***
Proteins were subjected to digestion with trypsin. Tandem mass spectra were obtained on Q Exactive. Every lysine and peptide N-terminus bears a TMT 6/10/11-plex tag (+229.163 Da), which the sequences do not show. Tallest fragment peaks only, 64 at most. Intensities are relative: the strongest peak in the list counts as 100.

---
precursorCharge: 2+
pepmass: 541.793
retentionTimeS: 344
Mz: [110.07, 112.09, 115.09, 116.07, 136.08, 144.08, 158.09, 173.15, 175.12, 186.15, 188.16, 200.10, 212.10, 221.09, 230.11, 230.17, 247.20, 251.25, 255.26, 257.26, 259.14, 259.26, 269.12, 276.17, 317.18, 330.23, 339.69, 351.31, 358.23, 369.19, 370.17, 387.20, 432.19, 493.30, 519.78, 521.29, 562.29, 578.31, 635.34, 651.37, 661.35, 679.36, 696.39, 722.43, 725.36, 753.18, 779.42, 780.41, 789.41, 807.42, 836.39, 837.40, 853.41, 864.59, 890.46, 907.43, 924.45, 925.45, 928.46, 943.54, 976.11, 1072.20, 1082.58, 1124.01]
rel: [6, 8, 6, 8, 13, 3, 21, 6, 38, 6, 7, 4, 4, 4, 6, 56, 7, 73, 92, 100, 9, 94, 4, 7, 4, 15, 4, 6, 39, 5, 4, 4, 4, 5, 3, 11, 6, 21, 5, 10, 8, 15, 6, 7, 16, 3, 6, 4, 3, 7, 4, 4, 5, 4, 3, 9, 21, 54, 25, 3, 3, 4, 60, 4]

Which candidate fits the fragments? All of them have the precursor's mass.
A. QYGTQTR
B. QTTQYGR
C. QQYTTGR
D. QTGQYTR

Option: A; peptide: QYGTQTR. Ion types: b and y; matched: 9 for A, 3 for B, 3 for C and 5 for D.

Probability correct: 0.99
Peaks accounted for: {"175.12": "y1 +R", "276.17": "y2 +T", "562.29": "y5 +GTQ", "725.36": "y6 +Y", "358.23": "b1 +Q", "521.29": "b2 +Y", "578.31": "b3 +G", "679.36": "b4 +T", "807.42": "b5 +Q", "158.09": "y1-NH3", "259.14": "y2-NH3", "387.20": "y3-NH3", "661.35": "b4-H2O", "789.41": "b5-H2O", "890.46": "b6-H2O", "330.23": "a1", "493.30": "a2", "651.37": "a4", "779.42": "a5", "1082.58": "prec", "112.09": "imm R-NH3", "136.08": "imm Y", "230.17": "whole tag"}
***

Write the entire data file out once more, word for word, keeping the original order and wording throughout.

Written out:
Proteins were subjected to digestion with trypsin. Tandem mass spectra were obtained on Q Exactive. Every lysine and peptide N-terminus bears a TMT 6/10/11-plex tag (+229.163 Da), which the sequences do not show. Tallest fragment peaks only, 64 at most. Intensities are relative: the strongest peak in the list counts as 100.

---
precursorCharge: 2+
pepmass: 541.793
retentionTimeS: 344
Mz: [110.07, 112.09, 115.09, 116.07, 136.08, 144.08, 158.09, 173.15, 175.12, 186.15, 188.16, 200.10, 212.10, 221.09, 230.11, 230.17, 247.20, 251.25, 255.26, 257.26, 259.14, 259.26, 269.12, 276.17, 317.18, 330.23, 339.69, 351.31, 358.23, 369.19, 370.17, 387.20, 432.19, 493.30, 519.78, 521.29, 562.29, 578.31, 635.34, 651.37, 661.35, 679.36, 696.39, 722.43, 725.36, 753.18, 779.42, 780.41, 789.41, 807.42, 836.39, 837.40, 853.41, 864.59, 890.46, 907.43, 924.45, 925.45, 928.46, 943.54, 976.11, 1072.20, 1082.58, 1124.01]
rel: [6, 8, 6, 8, 13, 3, 21, 6, 38, 6, 7, 4, 4, 4, 6, 56, 7, 73, 92, 100, 9, 94, 4, 7, 4, 15, 4, 6, 39, 5, 4, 4, 4, 5, 3, 11, 6, 21, 5, 10, 8, 15, 6, 7, 16, 3, 6, 4, 3, 7, 4, 4, 5, 4, 3, 9, 21, 54, 25, 3, 3, 4, 60, 4]

Which candidate fits the fragments? All of them have the precursor's mass.
A. QYGTQTR
B. QTTQYGR
C. QQYTTGR
D. QTGQYTR

Option: A; peptide: QYGTQTR. Ion types: b and y; matched: 9 for A, 3 for B, 3 for C and 5 for D.

Probability correct: 0.99
Peaks accounted for: {"175.12": "y1 +R", "276.17": "y2 +T", "562.29": "y5 +GTQ", "725.36": "y6 +Y", "358.23": "b1 +Q", "521.29": "b2 +Y", "578.31": "b3 +G", "679.36": "b4 +T", "807.42": "b5 +Q", "158.09": "y1-NH3", "259.14": "y2-NH3", "387.20": "y3-NH3", "661.35": "b4-H2O", "789.41": "b5-H2O", "890.46": "b6-H2O", "330.23": "a1", "493.30": "a2", "651.37": "a4", "779.42": "a5", "1082.58": "prec", "112.09": "imm R-NH3", "136.08": "imm Y", "230.17": "whole tag"}